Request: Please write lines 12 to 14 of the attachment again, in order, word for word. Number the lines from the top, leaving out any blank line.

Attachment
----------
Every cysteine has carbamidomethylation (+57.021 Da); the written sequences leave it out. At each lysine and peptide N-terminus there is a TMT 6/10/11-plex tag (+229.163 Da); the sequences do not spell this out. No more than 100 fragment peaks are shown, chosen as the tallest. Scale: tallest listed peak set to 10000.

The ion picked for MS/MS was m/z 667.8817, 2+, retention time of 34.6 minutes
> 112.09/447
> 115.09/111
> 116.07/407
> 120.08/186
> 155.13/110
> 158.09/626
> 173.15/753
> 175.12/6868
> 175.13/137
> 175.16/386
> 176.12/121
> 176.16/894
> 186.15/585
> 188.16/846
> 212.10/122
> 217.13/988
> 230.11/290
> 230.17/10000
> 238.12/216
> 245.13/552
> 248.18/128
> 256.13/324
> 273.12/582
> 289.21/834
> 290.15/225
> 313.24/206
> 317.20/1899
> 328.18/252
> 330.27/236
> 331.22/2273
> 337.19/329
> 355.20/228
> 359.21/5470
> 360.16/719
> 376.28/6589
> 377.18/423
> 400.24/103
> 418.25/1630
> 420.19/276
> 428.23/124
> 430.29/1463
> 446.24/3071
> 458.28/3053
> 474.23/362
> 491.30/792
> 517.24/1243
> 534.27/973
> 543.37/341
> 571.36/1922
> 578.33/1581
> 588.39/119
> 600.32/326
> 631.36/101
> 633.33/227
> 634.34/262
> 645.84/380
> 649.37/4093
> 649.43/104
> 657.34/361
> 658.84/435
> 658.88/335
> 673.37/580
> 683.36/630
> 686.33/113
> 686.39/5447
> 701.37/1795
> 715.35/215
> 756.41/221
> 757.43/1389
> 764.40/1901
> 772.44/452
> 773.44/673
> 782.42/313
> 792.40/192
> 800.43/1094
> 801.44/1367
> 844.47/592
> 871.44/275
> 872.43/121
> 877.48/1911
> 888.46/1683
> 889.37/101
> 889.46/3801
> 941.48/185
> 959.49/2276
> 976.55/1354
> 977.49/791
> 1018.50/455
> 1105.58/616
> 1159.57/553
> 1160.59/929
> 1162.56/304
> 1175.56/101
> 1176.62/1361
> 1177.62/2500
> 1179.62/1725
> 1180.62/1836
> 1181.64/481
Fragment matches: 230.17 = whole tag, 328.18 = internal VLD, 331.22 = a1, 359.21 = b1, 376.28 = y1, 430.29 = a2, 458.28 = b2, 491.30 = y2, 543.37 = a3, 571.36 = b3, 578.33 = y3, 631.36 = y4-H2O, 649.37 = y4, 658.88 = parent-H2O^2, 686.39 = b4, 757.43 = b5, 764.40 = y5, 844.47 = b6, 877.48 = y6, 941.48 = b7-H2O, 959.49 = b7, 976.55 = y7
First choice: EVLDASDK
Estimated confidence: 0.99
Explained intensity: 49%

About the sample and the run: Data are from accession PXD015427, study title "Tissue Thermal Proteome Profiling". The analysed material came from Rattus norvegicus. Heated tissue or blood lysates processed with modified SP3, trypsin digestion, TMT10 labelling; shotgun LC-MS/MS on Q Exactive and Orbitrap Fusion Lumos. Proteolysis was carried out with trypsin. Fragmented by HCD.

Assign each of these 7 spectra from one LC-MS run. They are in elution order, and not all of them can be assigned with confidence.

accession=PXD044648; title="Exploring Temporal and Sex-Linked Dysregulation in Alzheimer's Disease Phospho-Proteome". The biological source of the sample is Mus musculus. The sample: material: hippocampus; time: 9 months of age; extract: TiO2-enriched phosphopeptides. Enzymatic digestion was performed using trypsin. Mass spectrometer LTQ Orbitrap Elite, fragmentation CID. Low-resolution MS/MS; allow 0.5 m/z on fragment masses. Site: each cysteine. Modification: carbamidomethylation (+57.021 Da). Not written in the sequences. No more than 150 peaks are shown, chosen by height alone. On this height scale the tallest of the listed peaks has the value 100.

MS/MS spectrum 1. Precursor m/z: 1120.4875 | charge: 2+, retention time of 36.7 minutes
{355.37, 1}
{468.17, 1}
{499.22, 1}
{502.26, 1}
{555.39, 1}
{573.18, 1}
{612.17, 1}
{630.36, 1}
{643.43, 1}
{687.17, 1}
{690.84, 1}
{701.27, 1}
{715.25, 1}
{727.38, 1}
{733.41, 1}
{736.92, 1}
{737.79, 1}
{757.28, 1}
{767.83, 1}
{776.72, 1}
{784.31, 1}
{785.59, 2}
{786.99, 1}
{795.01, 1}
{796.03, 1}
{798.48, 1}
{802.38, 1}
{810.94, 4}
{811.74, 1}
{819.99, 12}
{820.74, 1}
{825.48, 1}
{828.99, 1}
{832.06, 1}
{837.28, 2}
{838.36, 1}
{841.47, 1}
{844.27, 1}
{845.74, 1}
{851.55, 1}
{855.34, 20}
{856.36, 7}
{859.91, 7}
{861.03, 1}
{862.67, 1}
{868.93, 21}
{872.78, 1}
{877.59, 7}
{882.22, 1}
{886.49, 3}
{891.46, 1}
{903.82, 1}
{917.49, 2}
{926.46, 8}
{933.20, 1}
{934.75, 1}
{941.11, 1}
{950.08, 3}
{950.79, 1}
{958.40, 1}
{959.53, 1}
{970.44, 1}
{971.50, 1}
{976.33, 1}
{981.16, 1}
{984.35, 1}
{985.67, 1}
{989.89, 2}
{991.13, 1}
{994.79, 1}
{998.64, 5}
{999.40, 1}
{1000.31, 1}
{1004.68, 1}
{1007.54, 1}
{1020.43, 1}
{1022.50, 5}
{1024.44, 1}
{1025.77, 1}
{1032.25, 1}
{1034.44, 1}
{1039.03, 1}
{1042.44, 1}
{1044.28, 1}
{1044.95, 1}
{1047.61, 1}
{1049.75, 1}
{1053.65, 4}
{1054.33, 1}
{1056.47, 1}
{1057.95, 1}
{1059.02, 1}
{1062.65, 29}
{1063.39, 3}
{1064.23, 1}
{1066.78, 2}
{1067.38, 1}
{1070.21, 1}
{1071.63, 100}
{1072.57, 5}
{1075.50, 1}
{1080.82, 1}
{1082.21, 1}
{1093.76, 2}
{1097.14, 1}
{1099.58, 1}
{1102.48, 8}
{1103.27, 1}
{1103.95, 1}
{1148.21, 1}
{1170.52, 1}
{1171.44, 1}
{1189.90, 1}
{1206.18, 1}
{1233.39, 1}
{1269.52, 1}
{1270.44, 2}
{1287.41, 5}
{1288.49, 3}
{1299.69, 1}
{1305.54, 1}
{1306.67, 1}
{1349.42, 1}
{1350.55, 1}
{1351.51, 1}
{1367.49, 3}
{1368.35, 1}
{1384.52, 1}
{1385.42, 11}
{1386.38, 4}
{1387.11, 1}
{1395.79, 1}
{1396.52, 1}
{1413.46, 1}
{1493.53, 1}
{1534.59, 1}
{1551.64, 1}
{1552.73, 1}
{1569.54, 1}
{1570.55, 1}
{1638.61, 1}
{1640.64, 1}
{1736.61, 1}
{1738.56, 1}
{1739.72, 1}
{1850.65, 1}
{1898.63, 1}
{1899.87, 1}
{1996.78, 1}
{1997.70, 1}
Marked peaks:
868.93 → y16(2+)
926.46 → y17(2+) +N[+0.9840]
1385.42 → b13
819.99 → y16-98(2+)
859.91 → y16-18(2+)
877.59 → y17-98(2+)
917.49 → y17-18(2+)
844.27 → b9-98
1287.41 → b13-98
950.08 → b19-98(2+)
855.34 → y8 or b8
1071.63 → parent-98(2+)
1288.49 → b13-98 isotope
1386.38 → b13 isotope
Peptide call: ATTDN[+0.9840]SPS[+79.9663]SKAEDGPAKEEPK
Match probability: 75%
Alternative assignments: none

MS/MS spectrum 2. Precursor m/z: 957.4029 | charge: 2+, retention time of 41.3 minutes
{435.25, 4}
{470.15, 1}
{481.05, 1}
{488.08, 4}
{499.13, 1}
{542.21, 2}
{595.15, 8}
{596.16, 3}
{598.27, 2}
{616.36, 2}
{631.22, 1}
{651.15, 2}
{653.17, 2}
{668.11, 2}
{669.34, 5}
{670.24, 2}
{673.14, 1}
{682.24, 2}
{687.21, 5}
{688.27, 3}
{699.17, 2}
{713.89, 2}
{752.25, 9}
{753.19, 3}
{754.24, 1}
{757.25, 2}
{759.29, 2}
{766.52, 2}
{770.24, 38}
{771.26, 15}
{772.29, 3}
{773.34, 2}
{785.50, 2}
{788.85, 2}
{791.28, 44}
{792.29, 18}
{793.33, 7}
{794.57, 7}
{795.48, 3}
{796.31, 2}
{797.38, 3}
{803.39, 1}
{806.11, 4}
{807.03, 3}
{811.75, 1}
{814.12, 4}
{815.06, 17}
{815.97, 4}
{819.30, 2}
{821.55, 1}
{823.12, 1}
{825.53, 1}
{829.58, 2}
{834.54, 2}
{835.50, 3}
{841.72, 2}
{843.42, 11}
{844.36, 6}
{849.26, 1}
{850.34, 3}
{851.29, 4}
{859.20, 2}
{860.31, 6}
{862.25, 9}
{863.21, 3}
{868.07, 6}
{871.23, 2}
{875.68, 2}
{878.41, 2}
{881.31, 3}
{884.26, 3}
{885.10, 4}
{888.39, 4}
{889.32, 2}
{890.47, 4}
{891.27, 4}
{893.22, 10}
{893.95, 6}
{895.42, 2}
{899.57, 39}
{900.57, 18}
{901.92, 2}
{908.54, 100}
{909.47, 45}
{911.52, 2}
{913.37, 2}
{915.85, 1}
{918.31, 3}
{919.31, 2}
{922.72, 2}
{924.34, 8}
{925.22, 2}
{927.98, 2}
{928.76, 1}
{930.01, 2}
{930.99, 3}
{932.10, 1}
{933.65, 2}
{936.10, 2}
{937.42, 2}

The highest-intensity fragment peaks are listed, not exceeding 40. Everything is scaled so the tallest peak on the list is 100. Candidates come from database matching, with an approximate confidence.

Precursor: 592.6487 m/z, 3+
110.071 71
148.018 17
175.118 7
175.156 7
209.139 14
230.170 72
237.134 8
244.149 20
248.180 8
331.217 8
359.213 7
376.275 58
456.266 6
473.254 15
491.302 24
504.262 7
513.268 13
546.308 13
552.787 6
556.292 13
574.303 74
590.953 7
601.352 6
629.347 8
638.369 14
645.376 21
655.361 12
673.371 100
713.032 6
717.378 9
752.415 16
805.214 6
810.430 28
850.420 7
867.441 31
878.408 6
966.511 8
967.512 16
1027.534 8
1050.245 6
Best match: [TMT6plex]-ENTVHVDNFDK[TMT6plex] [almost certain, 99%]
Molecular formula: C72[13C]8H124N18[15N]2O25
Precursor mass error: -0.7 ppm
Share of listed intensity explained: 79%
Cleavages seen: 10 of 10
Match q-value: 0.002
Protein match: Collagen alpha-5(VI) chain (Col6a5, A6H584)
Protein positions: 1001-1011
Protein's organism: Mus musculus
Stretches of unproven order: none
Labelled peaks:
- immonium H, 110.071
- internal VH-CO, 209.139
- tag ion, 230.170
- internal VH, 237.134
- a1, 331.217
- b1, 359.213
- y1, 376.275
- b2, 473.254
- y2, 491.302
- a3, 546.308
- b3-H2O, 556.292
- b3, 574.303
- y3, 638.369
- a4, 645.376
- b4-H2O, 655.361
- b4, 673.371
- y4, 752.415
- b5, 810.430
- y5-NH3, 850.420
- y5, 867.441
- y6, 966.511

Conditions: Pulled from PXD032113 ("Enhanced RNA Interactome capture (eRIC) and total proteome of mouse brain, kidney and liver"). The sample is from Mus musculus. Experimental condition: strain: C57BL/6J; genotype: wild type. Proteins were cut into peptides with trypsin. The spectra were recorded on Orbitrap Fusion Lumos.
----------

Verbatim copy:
> 175.16/386
> 176.12/121
> 176.16/894